THE LONG CALL BY Ann Cleeves (Macmillan, $A29.99)
British crime writing veteran Ann Cleeves is best known as the author of the books behind the highly popular television shows Vera and Shetland.
In The Long Call she takes a break from her usual characters and heads to the Two Rivers region of North Devon and a new detective, Matthew Venn. Venn grew up in the region, but left when he had a falling out with his strict evangelical family and the community that they were part of. Now he has returned with his husband, Jonathan, and is the Detective Inspector at the local Barnstaple police station. When the murdered body of a man is found on the beach near his new home, Venn is put in charge of the case.
The man is quickly identified as an alcoholic former prisoner who is trying to get his life back in order. He had been helping out at the Woodyard, a local day centre for adults with learning disabilities and a craft/art centre. The Woodyard is managed by Jonathan, and as the case progresses and more links between the murder and the community centre are revealed, Venn wonders whether he should take himself off the case. The DCI in charge of the station, however, is lazy and does not want to be involved and Venn must deal with the mounting pressure by himself. When another crime occurs, Venn realises that he must quickly identify the killer before others are hurt.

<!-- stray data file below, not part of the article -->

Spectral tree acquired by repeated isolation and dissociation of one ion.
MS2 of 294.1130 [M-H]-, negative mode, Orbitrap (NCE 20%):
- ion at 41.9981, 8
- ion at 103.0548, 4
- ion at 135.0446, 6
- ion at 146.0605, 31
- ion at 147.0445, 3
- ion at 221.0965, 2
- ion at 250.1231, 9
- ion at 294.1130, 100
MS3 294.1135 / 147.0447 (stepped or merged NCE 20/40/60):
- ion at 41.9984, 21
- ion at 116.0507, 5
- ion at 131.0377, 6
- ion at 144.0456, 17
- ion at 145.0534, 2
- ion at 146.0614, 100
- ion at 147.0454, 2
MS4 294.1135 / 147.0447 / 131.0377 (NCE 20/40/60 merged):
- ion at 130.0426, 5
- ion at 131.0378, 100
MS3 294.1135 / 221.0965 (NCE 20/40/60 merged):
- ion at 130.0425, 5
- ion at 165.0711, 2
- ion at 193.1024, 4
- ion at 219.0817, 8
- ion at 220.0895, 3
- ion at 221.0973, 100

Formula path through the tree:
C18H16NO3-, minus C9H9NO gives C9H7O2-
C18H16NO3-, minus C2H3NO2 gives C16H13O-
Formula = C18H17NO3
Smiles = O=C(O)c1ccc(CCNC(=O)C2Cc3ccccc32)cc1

The Long Call is a very well-constructed murder mystery that moves along at an engaging pace. Cleeves is good at planting red herrings and hidden clues, and as the detectives uncover details about the victim’s life the crime takes on a different perspective. A kidnapping adds tension to the story and the suspense gradually builds as the plot moves towards the surprising outcome.
As usual, a real strength of the book is Cleeves’ ability to create credible, interesting characters. Venn is a smart, astute detective, who, unlike most fictional detectives, is not an alcoholic or a lone wolf, but a well-adjusted team leader who is in a healthy relationship. The other detectives, particularly the vibrant, witty Jen, are well crafted and complex. Central to the story are two girls with Down syndrome and Cleeves does a marvelous job of fleshing out their characters in a way which is not condescending, but realistic and poignant.
As with her other novels, Cleeves is also very good at depicting the community, both physically and socially, in which the crime has taken place and bringing it alive for readers.
I am not a huge fan of traditional British police mysteries, but I really enjoyed this one. The plotting was clever, there was enough happening to keep it interesting and Cleeves tackled some serious issues in a mature and engaging manner. A couple of time I thought that I worked out who did and why, but I was way off! A superb murder mystery.
Four and a half stars out of five!
The Long Call is released in Australia and the United Kingdom in late August/early September.
Thanks to the Canberra Weekly and Pan Macmillan for an advanced copy of the book.